Cats have very impeccable grooming habits, and they are very well known for their hatred of getting wet. Taking a bath is a very stressful experience for cats. Generally, cats are obsessively and incredibly clean. They meticulously clean themselves with their little sandpaper-like tongue from the top of their heads to the tip of their tails. But, there are rare occasions when bathing your pet cat is merely unavoidable.
Why cats need a bath?
Cats love to keep clean themselves, and you can call them fastidious groomers. According to an estimate, most cats spend at least 35 to 40% of their day cleaning themselves. That is the reason there is no need to give them a bath in everyday situations.
In some situations, it is nearly impossible for felines also to groom themselves adequately. Sometimes, however, felines can’t groom themselves properly. Some of the situations when your cat needs your help in the tedious task are:
- When your cat comes into contact with toxic substances
- Cat has long hairs, or they get older.
- Arthritic cats also need our help to remain clean sometimes.
- Sick or depressed cats are also not able to spend more time grooming.
- Overweight kitties may have a hard time reaching certain parts of their bodies.
Do cats hate to take a bath?
Cat’s like water – as long as it is on her terms and conditions. Few cats show curiosity about water, and a rare breed of domestic cat (Turkish Van) is famous as a ‘’swimming cat’’. But when you try to submerge a cat in water, be ready to experience ending up with scratches and bites all over your body, a scared kitty that you need to find somewhere hiding in the house, and water everywhere on the floor.
But, what cats are scared about taking a bath?
There is no particular answer to this question, and no one knows for sure. According to some behaviorists, the early ancestors of domestic cats lived in dry regions of Africa, where they had almost no exposure to water. This behavior is inherited by domestic cats, which is why they show unassociated behavior with water. But it doesn’t mean cats can’t swim; they can make doggie paddles just like other canine animals.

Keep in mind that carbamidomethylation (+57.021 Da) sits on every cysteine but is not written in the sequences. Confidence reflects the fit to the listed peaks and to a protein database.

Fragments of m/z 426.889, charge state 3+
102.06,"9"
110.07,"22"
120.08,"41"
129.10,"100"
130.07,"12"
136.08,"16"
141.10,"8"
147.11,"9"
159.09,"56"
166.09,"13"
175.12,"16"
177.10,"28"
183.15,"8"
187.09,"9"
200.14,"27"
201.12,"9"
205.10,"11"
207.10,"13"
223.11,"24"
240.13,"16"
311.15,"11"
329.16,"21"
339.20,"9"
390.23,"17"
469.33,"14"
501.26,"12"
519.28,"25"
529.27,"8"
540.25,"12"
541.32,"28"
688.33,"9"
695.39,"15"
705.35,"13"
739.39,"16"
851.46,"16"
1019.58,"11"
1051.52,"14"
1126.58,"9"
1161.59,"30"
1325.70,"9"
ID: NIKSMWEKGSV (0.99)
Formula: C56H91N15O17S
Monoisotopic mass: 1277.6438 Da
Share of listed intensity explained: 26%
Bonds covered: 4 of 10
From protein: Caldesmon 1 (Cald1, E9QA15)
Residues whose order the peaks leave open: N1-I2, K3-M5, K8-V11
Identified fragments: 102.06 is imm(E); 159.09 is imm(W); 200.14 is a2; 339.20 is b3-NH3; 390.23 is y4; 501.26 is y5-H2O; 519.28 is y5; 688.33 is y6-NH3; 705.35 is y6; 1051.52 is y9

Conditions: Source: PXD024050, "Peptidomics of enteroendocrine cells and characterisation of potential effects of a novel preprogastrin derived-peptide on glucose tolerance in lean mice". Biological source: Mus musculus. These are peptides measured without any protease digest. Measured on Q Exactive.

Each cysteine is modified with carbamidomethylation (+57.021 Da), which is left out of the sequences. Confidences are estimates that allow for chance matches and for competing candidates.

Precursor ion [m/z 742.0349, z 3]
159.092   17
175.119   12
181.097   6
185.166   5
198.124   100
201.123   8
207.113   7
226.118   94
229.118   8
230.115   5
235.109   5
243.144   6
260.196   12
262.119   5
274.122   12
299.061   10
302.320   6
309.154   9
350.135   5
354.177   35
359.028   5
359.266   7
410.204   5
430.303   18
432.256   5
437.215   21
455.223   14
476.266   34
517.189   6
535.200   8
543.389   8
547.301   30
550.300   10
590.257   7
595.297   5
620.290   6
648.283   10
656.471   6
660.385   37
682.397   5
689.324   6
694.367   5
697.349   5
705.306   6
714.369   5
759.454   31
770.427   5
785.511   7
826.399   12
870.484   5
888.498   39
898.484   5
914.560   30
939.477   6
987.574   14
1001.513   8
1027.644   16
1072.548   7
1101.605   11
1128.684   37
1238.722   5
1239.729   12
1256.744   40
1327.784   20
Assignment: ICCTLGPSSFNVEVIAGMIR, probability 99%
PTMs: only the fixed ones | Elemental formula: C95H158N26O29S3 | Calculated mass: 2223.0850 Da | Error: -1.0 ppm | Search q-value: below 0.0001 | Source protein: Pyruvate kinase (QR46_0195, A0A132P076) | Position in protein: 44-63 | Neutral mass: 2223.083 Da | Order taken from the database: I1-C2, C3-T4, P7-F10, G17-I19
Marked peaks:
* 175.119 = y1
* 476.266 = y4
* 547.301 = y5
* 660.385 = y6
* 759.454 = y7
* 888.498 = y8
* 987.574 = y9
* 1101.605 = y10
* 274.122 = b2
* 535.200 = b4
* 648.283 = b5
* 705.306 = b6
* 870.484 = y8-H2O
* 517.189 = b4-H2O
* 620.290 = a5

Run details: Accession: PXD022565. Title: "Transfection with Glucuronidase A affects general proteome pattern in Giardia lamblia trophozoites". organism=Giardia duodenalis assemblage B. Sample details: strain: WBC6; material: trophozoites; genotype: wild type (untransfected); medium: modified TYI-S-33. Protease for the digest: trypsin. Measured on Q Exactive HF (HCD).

When you find your feline feeling not comfortable grooming themselves, it is the time when you need a groomer for them. Groomers are expensive, and most of the time, no one wants to put out their extra cash for bathing their cats.
You can visit your veterinarian to get some help and recommendation for a medicated shampoo when your pet cat is facing a particular bacterial or yeast infection or allergic skin disease. Don’t worry; it is easy to bathe your cat at home. It would help if you kept a few basic things in mind to be prepared in advance, and that’s all.
Preparations before giving a bath to your cat:
Before starting bathing your cat, it is advised to keep everything you need in your reach to avoid any inconvenience or delay during the bath. The things you mainly need for bathing your cat are:
- A brush to remove mats and knots
- Use a bathtub, plastic bucket, or sink as a cat bath.
- Cat or kitten shampoo
- Cat conditioner
Always use a recommended medicated shampoo for cats or find a mild all-rounder shampoo with no harsh chemicals and no perfume.
Steps to follow during bathing your cat:
It is essential to prepare yourself and your kitty for a bath before starting this adventure. With proper preparations and a little practice, grooming at home can be less stressful, more comfortable, and affordable:
- As you brush your dog before giving a bath to them, similarly brush your cat to remove dirt and mats from the cat’s hair. Mats are difficult to come out of cats’ hairs if you get them wet.
- Add warm water into the bathtub or bucket about 4 to 5 inches.
- Place your kitty in the bathtub with gentle hands and wet their body with hot water with the help of a cup or hose attachment.
- Avoid bathing the head areas of your cat and only focus on the fur from their neck to their tail.
- After making your cats thoroughly wet, lather their body with kitty shampoo and make sure to lather the underside also.
- Now rinse your cat’s body, avoiding the head part until you feel no more shampoo in the cat’s hairs.
- Apply conditioner in the same manner if required.
- Now wrap the cat in a towel to absorb excess water and gently dry her body with another towel.
- At the end of this entire activity, give your kitty a treat to encourage and praise her for being nice.
- Never use a hairdryer on your cat! It has too much heat that is unbearable for the sensitive skin of your cat.
NOTE: If you are bathing your cat for fleas, use cat-specific shampoo only. Dog flea shampoo can be toxic to the cat’s skin.
How often a cat needs a bath?
In general, there is no need to give a bath to your cats, but if it is required, then once a month is enough for bathing your cat. Otherwise, more than once bathing a cat irritates or dry out her skin. Forgiving your adult cat a bath, always use a wide bucket or a bathtub, while the kittens feel more relaxed and comfortable in a small tub or bathroom sink.
Bath time can be a challenging task for you and your feline friend, but you can make it a relatively easy job for both of you by following these tips:
- Start bathing your cat from an early age when she is a kitten.
- Allow her to play in the water on and off to become used to.
- Use something to sink her claws into like a towel during a bath.
- Be quick in all this procedure.
We hope our article helps you give your feline fellow the ultimate level of love and care while maintaining its hygiene. Do let us know if you have any further queries.